Not the foosball you play

Not the foosball you play


Story by Chris Graham 

Alan Cribbs is a world-champion foosball player. Yes, they have world championships for foosball players.

Cribbs is also a foosball visionary and entrepreneur who has modeled a U.S. foosball circuit after the PGA Tour and hopes that one day top foosball players will be recognized on the street like stars in other sports.

“That’s the way the game is treated in Europe,” said Cribbs, the owner of the Pinnacle, N.C.,-based Bonzini USA, which markets custom foosball tables and organizes foosball tournaments across the country, including the Thunder in the Mountains Foosball Spectacular at Byers Street Bistro in Downtown Staunton that was held last month.

The foosball that you see in Bonzini USA’s tournaments is a far cry from the one that you play at the local bar or pool hall.

“At the highest levels, it’s more of a mental chess game than it is physical. All the top players have the physical skills. It’s how you use those skills to get your opponent – lots of fakes, lots of getting in their head, so they’re thinking, Is he going to go here, is he going to go there? It’s like a chess game. The higher you get up there, the more it becomes a complex game,” said Bruce Nardoci of Charlotte, N.C., a foosball running buddy of Cribbs dating back to the late 1970s.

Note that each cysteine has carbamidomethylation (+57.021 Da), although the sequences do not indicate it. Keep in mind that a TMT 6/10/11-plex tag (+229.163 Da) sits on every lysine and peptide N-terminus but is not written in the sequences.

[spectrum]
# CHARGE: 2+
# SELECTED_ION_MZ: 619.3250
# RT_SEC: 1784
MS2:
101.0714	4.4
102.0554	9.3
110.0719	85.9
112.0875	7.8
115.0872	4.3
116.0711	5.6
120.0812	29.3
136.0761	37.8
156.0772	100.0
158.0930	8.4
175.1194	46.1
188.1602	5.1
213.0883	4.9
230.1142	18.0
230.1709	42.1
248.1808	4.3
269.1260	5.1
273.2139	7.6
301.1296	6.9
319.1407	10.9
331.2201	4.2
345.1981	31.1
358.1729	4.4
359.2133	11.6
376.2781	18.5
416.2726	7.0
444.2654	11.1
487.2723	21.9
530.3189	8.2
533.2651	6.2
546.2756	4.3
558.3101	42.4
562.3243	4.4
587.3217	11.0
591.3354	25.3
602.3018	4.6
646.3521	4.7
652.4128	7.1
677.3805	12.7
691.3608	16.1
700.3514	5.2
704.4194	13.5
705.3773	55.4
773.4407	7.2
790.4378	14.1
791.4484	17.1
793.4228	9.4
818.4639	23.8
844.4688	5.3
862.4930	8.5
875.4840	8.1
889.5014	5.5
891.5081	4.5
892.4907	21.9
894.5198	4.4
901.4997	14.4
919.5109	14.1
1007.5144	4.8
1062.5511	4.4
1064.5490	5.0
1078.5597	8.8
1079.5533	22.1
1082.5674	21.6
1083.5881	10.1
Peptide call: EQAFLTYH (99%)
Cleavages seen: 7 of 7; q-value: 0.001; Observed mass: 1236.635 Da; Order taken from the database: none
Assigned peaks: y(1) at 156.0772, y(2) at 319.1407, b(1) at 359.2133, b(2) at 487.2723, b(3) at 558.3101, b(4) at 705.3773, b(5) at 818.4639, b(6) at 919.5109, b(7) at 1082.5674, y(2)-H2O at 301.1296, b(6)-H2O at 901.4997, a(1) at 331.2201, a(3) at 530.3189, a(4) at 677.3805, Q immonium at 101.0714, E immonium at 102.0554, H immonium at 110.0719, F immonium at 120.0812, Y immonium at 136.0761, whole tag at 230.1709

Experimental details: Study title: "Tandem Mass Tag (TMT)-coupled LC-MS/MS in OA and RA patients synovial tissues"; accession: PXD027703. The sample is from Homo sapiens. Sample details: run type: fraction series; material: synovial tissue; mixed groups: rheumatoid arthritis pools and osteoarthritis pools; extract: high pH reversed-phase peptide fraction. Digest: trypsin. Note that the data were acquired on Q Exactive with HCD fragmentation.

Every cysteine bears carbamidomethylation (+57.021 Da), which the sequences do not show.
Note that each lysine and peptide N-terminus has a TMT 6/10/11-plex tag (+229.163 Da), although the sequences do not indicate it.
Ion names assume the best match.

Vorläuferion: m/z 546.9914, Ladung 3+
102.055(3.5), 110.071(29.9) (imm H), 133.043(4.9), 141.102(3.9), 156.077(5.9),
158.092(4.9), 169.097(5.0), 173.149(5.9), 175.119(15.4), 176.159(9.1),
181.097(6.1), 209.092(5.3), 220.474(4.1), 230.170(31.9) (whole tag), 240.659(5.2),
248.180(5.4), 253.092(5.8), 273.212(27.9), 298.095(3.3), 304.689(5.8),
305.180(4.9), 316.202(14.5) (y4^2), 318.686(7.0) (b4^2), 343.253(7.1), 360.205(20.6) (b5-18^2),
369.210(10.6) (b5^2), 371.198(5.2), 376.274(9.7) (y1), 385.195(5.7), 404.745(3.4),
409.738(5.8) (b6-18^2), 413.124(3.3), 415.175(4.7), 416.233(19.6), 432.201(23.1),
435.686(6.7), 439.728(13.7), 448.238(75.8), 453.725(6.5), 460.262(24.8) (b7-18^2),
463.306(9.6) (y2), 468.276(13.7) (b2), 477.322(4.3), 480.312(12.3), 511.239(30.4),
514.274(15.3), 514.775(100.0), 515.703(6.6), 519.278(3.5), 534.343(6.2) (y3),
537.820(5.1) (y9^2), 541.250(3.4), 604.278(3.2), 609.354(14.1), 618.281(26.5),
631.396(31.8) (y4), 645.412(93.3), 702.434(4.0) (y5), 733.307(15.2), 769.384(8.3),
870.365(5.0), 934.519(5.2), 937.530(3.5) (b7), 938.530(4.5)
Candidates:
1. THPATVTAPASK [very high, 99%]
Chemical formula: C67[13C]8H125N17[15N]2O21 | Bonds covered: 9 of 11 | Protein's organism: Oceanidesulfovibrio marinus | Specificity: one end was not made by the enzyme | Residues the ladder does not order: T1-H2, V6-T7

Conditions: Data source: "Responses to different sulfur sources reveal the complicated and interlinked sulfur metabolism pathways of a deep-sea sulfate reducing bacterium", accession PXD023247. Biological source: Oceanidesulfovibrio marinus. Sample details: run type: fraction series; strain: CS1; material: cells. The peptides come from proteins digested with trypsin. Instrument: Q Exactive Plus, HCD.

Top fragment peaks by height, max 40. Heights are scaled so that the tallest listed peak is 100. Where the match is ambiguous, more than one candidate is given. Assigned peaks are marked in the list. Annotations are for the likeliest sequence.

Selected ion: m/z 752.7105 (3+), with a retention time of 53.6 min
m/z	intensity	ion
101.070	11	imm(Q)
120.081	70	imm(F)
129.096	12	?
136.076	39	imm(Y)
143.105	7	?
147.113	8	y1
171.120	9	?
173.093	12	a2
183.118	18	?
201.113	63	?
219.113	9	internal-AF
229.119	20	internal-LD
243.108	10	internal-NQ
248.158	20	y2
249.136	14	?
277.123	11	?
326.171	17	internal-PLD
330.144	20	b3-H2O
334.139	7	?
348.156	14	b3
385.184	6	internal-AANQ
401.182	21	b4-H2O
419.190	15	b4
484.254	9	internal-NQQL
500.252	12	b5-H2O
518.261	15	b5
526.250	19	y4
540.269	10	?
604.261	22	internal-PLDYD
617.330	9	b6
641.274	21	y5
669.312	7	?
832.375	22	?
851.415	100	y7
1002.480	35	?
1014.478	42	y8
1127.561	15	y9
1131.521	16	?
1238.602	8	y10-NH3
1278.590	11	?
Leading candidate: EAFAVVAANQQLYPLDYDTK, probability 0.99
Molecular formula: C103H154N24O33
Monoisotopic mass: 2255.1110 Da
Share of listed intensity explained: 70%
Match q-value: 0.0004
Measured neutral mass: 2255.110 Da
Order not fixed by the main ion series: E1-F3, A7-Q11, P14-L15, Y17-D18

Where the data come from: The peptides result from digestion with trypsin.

The hardest part of the game for people who aren’t “just messing around in a bar,” Nardoci said, is the five-bar, which is the row of five players in the midfield of the playing surface. “Everybody practices their shooting rod, everybody can shoot. The problem is at the higher levels people have good five-bars, so getting the ball through the five-bar and keeping the other guy from getting through the five-bar is where the game is,” Nardoci said.

“I’ve played with people who never missed a shot, but I’d beat the crap out of them, because they’d get the ball five times a game because I played my five-bar and had a good middle game,” Nardoci said.

The PGA Tour model that Cribbs is working from has him developing a ranking system so that people following the sport have a sense of who’s hot and who’s not and tying his tournaments to local charities, as he does with the Staunton event and its annual support for the AMC Hospice of the Shenandoah.

The Thunder in the Mountains event got worldwide exposure when ESPN brought its nightly “SportsCenter” news show to Staunton in 2005 to broadcast live from that year’s tournament. Cribbs said the attention was a positive.

“Our competition hated it, because they saw what we do, and it’s not easy to do what we do,” Cribbs said. “It’s expensive doing these things. We’re giving back to the communities. And it’s a time issue, too. You sacrifice a lot of time doing this.”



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